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A vote next week in California is the latest sign that corporate climate disclosure is inevitable.͏‌  ͏‌  ͏‌  ͏‌  ͏‌  ͏‌ 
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September 8, 2023

Net Zero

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Tim McDonnell
Tim McDonnell

Hi everyone, welcome back to Net Zero.

Next week the Business Roundtable group of more than 200 top CEOs will meet in Washington. One likely topic of conversation: Whether and how to publish data about their carbon footprints and exposure to physical climate risks. Many companies in the group have been willing to measure and report climate-related data. But being forced to do so by regulators — and in financial documents held to a high legal standard of accountability — is another story. As we see today, they may not have much of a choice for long.

Also today: What climate activists want out of Biden’s visit to Vietnam, the G20’s coal problem, and a way to fix one broken piece of global climate finance.

If you’re planning to attend Climate Week NYC, let us know! We’ll be there. And if you like what you’re reading here, spread the word.

  1. ‘Not on track’
  2. G20 coal culprits
  3. 🟡 The inevitability of disclosure
  4. Another silent auction
  5. 🟡 Jailed climate champions
  6. Mining money
  7. The only good plan
  8. A grid eclipsed
  9. 🟡 More cash for carbon
  10. 🟡 Fixing green bonds

‘Not on track’

The world is “not on track” to meet the goals of the Paris Agreement and the window to do so is “rapidly narrowing,” according to the U.N.’s first comprehensive assessment of progress on the agreement since it was completed in 2015. The “Global Stocktake,” published Friday, draws together all the climate commitments countries have made, and the latest research on current emissions levels. To have a chance of meeting the Agreement’s goals, the report says, global emissions have to peak before 2025. At the moment, emissions in 2030 are on track to be about 24 billion tons higher than they need to be, about as much as the U.S. emits in four years.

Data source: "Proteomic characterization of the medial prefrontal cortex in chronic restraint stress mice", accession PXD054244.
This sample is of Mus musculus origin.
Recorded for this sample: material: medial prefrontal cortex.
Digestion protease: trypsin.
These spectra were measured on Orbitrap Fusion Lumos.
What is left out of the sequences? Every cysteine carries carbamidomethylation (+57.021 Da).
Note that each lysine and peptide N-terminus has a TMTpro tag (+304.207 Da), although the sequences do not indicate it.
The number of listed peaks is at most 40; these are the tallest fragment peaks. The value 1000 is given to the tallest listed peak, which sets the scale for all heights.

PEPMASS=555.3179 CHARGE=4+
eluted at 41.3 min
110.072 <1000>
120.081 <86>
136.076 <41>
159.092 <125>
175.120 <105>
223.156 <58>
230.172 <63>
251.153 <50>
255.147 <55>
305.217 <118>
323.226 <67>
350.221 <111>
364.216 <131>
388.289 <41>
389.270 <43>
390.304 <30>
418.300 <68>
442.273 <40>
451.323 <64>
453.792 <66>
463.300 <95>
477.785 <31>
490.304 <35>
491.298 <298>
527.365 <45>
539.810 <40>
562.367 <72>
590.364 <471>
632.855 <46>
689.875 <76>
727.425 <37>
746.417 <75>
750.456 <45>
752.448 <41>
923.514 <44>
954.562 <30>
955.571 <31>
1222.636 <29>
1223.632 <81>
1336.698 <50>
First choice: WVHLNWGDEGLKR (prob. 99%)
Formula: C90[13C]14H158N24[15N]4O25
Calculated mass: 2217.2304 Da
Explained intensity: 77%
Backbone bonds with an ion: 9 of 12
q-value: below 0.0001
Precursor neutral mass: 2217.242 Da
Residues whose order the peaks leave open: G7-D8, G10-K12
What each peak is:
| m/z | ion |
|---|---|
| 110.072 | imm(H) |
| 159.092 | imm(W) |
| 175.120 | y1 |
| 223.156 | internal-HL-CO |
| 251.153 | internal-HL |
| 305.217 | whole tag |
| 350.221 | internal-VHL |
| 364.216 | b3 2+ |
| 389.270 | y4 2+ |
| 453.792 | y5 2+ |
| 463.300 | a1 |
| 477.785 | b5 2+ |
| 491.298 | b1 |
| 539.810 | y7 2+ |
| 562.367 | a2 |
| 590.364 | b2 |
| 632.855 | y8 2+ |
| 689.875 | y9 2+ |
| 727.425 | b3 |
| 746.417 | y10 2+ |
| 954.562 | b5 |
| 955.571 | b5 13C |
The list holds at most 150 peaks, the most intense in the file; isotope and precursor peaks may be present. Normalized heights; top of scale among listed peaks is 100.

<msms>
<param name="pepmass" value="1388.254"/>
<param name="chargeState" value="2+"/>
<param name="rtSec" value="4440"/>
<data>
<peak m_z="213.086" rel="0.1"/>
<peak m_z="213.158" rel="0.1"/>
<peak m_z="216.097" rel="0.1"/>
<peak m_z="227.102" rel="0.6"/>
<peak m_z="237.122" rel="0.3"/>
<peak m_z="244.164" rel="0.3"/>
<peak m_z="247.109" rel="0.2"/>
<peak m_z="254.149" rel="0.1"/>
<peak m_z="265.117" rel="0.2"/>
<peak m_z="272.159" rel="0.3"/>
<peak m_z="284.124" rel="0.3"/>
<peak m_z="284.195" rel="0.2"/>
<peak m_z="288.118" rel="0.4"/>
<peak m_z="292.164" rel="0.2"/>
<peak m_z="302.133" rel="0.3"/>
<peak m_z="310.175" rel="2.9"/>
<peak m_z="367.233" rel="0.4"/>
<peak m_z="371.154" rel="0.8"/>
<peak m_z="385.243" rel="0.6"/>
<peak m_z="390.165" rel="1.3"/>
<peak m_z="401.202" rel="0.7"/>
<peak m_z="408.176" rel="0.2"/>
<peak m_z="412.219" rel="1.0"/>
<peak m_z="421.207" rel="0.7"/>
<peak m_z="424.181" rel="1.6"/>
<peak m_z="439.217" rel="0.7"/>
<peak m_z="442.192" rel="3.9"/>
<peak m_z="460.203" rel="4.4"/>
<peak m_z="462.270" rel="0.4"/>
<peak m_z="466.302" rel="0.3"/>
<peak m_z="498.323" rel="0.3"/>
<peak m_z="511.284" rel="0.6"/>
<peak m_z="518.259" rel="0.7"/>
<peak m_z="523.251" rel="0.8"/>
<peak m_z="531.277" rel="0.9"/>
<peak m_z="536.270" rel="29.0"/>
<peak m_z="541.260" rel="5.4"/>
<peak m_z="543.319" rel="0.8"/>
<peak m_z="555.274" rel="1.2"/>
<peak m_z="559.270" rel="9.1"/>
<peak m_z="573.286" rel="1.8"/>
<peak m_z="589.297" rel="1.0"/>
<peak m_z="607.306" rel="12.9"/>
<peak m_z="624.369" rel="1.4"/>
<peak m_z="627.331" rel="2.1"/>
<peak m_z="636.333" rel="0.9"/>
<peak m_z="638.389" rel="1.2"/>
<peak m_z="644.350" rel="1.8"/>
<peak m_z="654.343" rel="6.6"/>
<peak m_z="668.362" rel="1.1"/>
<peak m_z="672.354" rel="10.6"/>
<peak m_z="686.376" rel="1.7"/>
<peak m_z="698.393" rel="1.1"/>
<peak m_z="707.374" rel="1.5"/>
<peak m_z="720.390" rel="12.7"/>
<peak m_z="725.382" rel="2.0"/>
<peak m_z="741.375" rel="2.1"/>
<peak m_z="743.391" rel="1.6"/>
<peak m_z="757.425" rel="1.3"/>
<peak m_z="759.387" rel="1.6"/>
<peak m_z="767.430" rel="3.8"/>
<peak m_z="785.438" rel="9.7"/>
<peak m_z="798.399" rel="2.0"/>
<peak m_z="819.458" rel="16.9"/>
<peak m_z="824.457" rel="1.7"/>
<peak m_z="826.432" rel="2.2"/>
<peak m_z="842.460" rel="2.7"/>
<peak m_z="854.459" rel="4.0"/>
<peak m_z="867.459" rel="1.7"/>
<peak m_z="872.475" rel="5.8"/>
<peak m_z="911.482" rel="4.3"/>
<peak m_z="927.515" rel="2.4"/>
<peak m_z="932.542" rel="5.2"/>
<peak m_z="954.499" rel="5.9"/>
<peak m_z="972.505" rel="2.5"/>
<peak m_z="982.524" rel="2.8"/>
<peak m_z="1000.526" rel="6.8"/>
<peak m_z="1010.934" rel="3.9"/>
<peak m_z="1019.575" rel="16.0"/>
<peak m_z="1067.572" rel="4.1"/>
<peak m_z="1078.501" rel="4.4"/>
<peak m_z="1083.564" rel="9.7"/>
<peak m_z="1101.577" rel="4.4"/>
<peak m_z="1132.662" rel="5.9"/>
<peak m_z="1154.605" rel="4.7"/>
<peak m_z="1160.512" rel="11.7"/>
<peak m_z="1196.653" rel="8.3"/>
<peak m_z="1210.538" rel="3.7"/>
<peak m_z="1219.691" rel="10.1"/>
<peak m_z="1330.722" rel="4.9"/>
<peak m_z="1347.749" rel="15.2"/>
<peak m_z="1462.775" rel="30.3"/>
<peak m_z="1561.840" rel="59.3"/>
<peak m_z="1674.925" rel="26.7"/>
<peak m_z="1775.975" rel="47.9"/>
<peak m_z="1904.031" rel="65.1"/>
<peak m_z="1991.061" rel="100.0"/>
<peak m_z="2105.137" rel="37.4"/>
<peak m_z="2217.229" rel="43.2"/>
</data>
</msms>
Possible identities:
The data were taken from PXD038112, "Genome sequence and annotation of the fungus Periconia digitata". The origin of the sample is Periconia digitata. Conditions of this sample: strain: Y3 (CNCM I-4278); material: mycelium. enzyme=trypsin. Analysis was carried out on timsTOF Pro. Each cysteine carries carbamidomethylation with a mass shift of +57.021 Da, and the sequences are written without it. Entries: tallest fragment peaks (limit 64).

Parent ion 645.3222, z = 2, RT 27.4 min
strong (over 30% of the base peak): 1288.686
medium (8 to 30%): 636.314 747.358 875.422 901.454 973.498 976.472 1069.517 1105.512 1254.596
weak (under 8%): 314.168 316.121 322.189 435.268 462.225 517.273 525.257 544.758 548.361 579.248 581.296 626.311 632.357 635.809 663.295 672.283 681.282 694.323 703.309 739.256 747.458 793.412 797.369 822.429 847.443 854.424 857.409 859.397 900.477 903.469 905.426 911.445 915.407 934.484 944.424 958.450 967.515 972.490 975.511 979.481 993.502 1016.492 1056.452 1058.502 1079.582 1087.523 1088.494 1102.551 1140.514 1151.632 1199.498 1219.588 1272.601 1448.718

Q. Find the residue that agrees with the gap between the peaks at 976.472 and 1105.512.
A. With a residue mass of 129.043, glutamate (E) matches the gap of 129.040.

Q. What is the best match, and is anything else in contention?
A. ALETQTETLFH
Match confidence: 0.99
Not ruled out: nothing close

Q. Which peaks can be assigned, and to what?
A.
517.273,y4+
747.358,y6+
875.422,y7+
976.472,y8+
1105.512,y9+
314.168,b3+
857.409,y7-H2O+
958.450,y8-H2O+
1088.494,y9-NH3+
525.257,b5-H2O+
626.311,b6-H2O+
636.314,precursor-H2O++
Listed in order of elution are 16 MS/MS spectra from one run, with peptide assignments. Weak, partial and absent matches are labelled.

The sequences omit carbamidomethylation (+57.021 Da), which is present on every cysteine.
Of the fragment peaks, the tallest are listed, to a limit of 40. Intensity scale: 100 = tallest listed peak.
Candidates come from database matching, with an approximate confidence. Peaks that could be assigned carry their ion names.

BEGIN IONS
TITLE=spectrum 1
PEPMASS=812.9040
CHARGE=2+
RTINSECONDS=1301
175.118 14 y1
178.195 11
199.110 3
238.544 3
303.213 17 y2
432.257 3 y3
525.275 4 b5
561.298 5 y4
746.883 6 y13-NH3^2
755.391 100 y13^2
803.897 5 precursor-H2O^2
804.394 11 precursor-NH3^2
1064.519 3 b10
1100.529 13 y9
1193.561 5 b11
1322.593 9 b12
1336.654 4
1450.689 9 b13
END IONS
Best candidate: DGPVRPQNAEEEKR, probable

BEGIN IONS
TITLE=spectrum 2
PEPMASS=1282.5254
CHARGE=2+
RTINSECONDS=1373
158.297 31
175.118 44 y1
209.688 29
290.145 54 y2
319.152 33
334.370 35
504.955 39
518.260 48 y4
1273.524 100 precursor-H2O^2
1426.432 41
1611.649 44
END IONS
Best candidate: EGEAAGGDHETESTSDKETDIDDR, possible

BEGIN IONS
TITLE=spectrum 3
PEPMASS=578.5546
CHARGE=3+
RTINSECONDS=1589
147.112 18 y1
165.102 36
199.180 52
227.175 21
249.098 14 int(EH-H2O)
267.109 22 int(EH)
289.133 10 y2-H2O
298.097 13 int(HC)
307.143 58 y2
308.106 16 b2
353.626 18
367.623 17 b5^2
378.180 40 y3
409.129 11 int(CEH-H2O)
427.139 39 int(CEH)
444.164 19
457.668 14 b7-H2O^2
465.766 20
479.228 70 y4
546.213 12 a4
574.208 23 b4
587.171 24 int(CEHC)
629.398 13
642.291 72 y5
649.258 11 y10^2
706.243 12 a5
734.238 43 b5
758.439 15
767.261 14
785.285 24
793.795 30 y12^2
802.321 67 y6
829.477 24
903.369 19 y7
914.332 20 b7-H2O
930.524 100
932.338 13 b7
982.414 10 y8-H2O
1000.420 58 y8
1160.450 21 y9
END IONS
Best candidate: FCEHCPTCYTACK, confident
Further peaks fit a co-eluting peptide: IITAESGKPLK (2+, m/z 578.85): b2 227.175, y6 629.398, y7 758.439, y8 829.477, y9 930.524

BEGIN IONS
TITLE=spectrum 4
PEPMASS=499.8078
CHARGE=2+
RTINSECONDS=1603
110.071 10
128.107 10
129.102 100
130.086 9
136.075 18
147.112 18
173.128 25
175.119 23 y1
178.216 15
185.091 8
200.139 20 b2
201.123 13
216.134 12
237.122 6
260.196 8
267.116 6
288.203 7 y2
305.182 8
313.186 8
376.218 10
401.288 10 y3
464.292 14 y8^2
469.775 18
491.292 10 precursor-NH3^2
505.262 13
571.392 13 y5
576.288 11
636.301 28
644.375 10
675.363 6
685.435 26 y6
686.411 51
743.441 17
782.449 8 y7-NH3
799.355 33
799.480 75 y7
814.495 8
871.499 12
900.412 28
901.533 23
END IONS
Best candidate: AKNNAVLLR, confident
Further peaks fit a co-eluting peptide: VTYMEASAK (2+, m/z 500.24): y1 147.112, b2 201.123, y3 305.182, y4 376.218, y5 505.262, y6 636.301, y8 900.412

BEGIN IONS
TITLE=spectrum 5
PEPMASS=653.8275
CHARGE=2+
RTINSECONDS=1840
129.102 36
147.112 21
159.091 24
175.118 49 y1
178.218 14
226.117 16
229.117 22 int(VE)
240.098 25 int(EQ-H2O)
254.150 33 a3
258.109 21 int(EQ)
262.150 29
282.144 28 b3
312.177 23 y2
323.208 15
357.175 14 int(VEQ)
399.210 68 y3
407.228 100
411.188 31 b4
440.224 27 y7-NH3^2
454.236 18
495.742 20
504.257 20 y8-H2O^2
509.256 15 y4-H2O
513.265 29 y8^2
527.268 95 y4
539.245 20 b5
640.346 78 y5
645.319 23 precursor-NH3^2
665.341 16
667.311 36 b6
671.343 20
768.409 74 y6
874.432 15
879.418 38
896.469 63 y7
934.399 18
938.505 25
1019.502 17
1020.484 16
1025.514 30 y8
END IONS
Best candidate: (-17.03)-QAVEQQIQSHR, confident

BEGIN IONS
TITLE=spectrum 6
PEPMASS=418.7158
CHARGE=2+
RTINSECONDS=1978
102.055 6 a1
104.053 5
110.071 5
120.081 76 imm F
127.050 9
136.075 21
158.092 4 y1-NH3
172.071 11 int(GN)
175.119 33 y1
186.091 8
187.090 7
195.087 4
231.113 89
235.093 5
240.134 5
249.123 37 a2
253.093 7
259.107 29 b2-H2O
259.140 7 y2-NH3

G20 energy ambitions

The G20 has a coal problem. At the group’s summit in New Delhi this weekend, Indian Prime Minister Narendra Modi will try to convince his peers to commit to triple renewable energy capacity by 2030. But even more urgent is the slow pace of phasing out coal, the dirtiest fossil fuel, in many member states. Coal emissions in South Korea and Australia, the top per-capita polluters, are triple the global average, according to an analysis this week by think tank Ember.


Emissions disclosure is coming — no matter what


By Tim McDonnell


Companies — big and small — won’t be able to put off disclosing their full carbon footprints much longer.

The European Union recently finalized standards for corporate climate disclosures which will take effect in January and eventually apply to about 50,000 companies, including an estimated 10,000 based in the United States. The U.S. Securities and Exchange Commission is expected to finalize its own rules next month. And California might beat them both to the punch: State legislators are expected next week to approve a pair of climate disclosure bills that go even further than the SEC on key points.

“The train has left the station,” said Mike Wallace, chief decarbonization officer of the carbon accounting firm Persefoni.


Although a growing number of corporations are measuring their carbon footprints for the first time, many have strongly resisted being forced to publish the results in their financial statements, pressuring the SEC and EU regulators to water down their draft disclosure rules.